[5] Beaty JH, Kasser JR. Rockwood and Wilkins fractures in children. Volume 3. 6th edition. Lippincott Williams & Wilkins 2006:p 880.

[6] Barquet A. Traumatic hip dislocation in childhood: a report of 26 cases and review of the literature. Acta Orthop Scand 1979;50(5):549-53.

[7] Endo S, Yamuda Y, Fujii N, et al. Bilateral traumatic hip dislocation in a child. Arch Orthop Trauma Surg 1993;112(3):155-6.

[8] Herring JA. Tachdjian's pediatric orthopaedics. WB Saunders, Philadelphia 2002:2273-83.

[9] Helal B, Skevis X. Unrecognised dislocation of the hip in fracture of the femoral shaft. J Bone Joint Surg 1967;49(2):293-300.

[10] Kumar S, Jain AK. Neglected traumatic hip dislocation in children. Clin Orthop 2005;431:9-13.

[11] Offierski CM. Traumatic dislocation of the hip in children. J Bone Joint Surg 1981;63-B(2):194-7.

Bhupes Sil (1), Ajay Kr. Goel (2), Sankar Debroy (3)

(1) Assistant Professor, Department of Orthopaedics, AGMC and GBPH, Agartala, Tripura.

(2) Junior Resident, Department of Orthopaedics, AGMC and GBPH, Agartala, Tripura.

(3) Assistant Professor, Department of Orthopaedics, AGMC and GBPH, Agartala, Tripura.

Financial or Other, Competing Interest: None.

Submission 11-06-2016, Peer Review 25-01-2017, Acceptance 31-01-2017, Published 09-02-2017.

Corresponding Author: Dr. Bhupes Sil, Type 4, A/1 Govt. Quarters, Gandhighat, Agartala, Tripura (W)-799001.


DOI: 10.14260/jemds/2017/211


Caption: Figure 1. Flexion, Adduction and Internal Rotation

Caption: Figure 2. Apparent Shortening

Caption: Figure 3. Post Reduction

Caption: Figure 4. Surface Traction Immobilisation

Caption: Figure 5. Pre-Reduction X-Ray

Caption: Figure 6. Post-Reduction X-Ray


Caption: Fig 1: # Shaft Femur in Thomas Splint (Rt.) and Missed Posterior Dislocation Hip (Lt.)

Caption: Fig 2: X-ray Showing # shaft Femur (Rt) and Missed Dislocation(Lt.) (not clear)

Caption: Figure 3. Repeat Radiograph shows Dislocation Hip Joint (Lt.)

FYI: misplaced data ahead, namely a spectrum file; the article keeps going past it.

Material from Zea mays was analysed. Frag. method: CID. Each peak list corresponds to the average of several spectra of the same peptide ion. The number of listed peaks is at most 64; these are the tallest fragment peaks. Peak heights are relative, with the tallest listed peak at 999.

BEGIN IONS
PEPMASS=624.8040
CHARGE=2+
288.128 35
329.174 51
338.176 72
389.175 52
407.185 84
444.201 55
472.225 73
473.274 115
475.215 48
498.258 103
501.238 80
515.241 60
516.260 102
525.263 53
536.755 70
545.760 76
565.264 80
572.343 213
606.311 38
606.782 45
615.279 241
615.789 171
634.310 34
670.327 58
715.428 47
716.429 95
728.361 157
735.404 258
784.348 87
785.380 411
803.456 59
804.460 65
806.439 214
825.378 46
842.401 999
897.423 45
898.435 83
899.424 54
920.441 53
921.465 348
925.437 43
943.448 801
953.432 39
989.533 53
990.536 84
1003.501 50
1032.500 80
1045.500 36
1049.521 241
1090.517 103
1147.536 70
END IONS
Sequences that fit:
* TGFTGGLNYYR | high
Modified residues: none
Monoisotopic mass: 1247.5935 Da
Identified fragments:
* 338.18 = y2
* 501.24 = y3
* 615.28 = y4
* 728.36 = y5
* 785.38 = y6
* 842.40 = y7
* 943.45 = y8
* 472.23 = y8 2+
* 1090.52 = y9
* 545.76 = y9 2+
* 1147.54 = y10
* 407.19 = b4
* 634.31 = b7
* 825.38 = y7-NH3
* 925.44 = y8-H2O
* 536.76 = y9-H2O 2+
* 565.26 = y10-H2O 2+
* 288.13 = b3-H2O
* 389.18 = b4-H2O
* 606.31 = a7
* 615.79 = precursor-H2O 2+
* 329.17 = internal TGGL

Caption: Figure 4. Post Reduction X-Ray
Table 1. Details of the Patients

Patient No.      Age     Sex      Type of      Mode of Injury

1.             2 years    M      Posterior          Fall
                  6                                 from
               Months                               bed

2.                3       M      Posterior          Road
                years           dislocation       traffic
                                  (left)          accident
                               with fracture
                                shaft femur

3.                6       M      Posterior          Fall
                years                              while

4.                9       M      Posterior          Road
                years                             traffic

5.               10       M      Posterior          Road
                years                             traffic

Patient No.     Sidedness    Time Interval between
                             Injury and Reduction

1.                Right             5 hours

2.             Dislocation         15 hours

3.                Left              6 hours

4.                Left              5 hours

5.                Right             4 hours
                                   30 mins.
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Article Details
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Title Annotation:Case Series
Author:Sil, Bhupes; Goel, Ajay Kr.; Debroy, Sankar
Publication:Journal of Evolution of Medical and Dental Sciences
Article Type:Clinical report
Date:Feb 9, 2017